During the spring of 2019, New York Giants’ former general manager Dave Gettleman made a declaration during the pre-draft process after falling in love with a certain prospect. “After the three series I watched, I saw a professional quarterback. So that’s when I was in full-blown love,” he said about Daniel Jones at the Senior Bowl.
The Giants drafted Jones out of Duke — a school where football is fourth on the depth chart behind men’s and women’s basketball and lacrosse — with the sixth overall pick. To date, “Danny Dimes” has a 12-25 record in the games he’s started. Calling him mediocre would be kind.
Like Gettleman, I’m ready to make a declaration:
This week, we were quickly reminded that all the “progress” that’s been made on the field when it comes to the Black quarterbacks in the NFL is surface level at best. Stories and quarterback rankings were released in which a defensive coordinator said Jackson would never be a top tier/tier 1 quarterback, and that Mahomes played “streetball.” And then we found out the Arizona Cardinals put a stipulation in Murray’s new contract — which is a five-year, $230.1 million deal — that requires him to have at least four hours per week of self-study because they think he’s either stupid, ill-prepared, or both.
These are the examples of coded language that have always been used to attack Black quarterbacks. They’re never intelligent because they rely on pure athleticism. They aren’t “leaders of men.” And their ability to create is a direct correlation to them not being prepared. But most importantly, for many, they just don’t look like a quarterback.
This is what coaches, general managers, talent evaluators, scouts, and executives will say when they get to speak freely under the security of anonymity. And this is how they really feel about arguably the most exciting and dynamic player in the league (Murray), the man who is one of two unanimous MVPs in league history (Jackson), and the quarterback that every young person who plays the position models their game after (Mahomes).
If this is how they view Black quarterbacks with MVPs that are on the cover of Madden and are the reason why the Arizona Cardinals routinely play on national TV, then can you imagine their takes about other Black people throughout the NFL?
This is why Brian Flores is suing the league and Black coaches can’t get hired. This is why we still haven’t had a majority Black owner. This is why we can count the number of Black GMs and team presidents on a few fingers.
This is also why Colin Kaepernick and Eric Reid are at home and not at training camp.
And lastly, this is why Deshaun Watson has the largest guaranteed contract in NFL history. Because outside of the summer of 2020, he made sure he was always a non-threatening “company man” that made white people feel at ease, which has played a role in why the good ol’ boys club that runs the NFL doesn’t have an issue with the alleged behavior that led to 20-plus sexual misconduct lawsuits. Because to them, his sins were more than forgivable — if immoral at all.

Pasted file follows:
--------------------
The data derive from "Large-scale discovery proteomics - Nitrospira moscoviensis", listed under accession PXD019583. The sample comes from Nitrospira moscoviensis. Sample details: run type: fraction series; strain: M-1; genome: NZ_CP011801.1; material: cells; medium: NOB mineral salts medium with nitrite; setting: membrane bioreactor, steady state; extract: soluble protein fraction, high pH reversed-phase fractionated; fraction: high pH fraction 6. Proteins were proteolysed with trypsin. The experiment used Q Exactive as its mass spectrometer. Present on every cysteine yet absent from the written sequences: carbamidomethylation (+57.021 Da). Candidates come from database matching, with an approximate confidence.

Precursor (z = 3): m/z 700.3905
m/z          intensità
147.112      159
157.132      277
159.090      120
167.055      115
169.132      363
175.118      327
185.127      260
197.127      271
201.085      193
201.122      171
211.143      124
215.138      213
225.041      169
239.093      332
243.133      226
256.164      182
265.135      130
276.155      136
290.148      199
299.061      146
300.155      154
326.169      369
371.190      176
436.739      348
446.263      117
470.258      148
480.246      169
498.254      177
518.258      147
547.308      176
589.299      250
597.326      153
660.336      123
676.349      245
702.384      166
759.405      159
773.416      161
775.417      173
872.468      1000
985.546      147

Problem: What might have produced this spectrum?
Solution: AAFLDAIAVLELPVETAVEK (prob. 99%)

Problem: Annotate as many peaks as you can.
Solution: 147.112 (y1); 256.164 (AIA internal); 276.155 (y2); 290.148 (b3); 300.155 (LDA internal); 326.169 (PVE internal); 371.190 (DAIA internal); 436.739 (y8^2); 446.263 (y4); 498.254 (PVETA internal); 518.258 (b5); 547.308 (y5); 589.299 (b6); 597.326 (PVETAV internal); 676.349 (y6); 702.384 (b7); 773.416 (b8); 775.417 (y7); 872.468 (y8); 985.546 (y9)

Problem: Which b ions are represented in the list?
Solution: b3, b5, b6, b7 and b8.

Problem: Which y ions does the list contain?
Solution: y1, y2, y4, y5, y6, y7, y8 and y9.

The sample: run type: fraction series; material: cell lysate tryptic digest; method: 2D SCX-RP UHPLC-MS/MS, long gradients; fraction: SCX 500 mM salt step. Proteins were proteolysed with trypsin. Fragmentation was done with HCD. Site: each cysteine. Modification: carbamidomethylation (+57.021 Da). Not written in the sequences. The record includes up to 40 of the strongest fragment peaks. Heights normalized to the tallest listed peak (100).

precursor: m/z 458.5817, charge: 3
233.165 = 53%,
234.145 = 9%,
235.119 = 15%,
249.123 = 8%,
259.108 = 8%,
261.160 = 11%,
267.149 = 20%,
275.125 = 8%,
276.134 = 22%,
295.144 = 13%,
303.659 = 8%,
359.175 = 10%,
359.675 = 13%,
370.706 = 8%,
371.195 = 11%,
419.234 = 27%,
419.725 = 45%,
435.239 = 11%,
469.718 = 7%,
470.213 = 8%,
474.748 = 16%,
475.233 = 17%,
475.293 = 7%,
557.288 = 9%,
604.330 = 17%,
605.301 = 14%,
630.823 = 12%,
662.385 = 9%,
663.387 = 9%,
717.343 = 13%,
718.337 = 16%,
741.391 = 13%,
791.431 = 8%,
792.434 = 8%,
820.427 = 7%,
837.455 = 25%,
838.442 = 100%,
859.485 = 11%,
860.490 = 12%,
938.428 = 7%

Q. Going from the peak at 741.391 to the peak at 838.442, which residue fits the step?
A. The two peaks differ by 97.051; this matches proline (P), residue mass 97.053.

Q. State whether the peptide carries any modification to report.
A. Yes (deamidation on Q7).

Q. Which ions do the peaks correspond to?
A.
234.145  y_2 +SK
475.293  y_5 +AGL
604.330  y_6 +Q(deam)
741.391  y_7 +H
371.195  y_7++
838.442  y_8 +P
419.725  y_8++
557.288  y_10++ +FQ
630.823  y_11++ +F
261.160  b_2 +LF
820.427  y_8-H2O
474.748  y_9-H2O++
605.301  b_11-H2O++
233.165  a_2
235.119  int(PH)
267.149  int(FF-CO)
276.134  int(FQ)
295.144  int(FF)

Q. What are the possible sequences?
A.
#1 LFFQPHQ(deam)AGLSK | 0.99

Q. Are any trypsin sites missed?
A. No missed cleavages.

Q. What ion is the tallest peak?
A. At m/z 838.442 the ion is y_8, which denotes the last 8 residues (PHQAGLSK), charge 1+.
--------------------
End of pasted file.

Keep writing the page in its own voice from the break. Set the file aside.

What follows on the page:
The plight of the Black quarterback has a long history, and as this week proved, it’s still a steep uphill battle for melanated signal callers. But in the case of Jackson, he’s been targeted since his college days despite being the only football player not named Tom Brady who voters unanimously selected as the best player in football.
Outside of Bill Polian once saying that Jackson’s NFL future should be as a wide receiver, the slights began before he was a pro. Never forget that, despite Jackson winning the Walter Camp and Maxwell Awards (along with the Heisman Trophy), ESPN The Magazine decided to go with Sam Darnold as the cover boy of their 2017 College Football Preview edition instead of the reigning winner. I guess Darnold had the look of a quarterback and Jackson didn’t, even though he went on to be even better as a junior than he was as a sophomore. He somehow finished third that year for the Heisman. And when the 2018 NFL Draft rolled around, Jackson had to sit in the Green Room, as he was the final pick of the First Round, after white quarterbacks like Baker Mayfield, Darnold, Josh Allen, and (major bust) Josh Rosen, were selected before him.
Jackson has more Pro Bowl selections than all of them combined. If he was white, he would have been the No. 1 overall pick that year.
Last year we found out that Jackson was negotiating his own deal. People automatically thought that it was a bad move not for him to have an agent, as if it’s impossible for a Black man to play quarterback in the NFL and know how to read/bargain his own contract. Fast forward to now, and the market has increased the numbers for what a quarterback like Jackson can ask for, and then realized how much more he will make from his oncoming deal because he doesn’t have to give anyone a commission.
Every time a new obstacle is placed in front of the Black quarterback they figure out how to overcome it. And like clockwork, the goal posts are quickly moved. This week was a great reminder of that. Because to so many that watch, coach, and control the game of football, Black men that play the position will always be seen as Black quarterbacks, and never just a “quarterback.”
“Even if you in a Benz, you still a n****a in a coupe” — Kanye West “All Falls Down” (2004).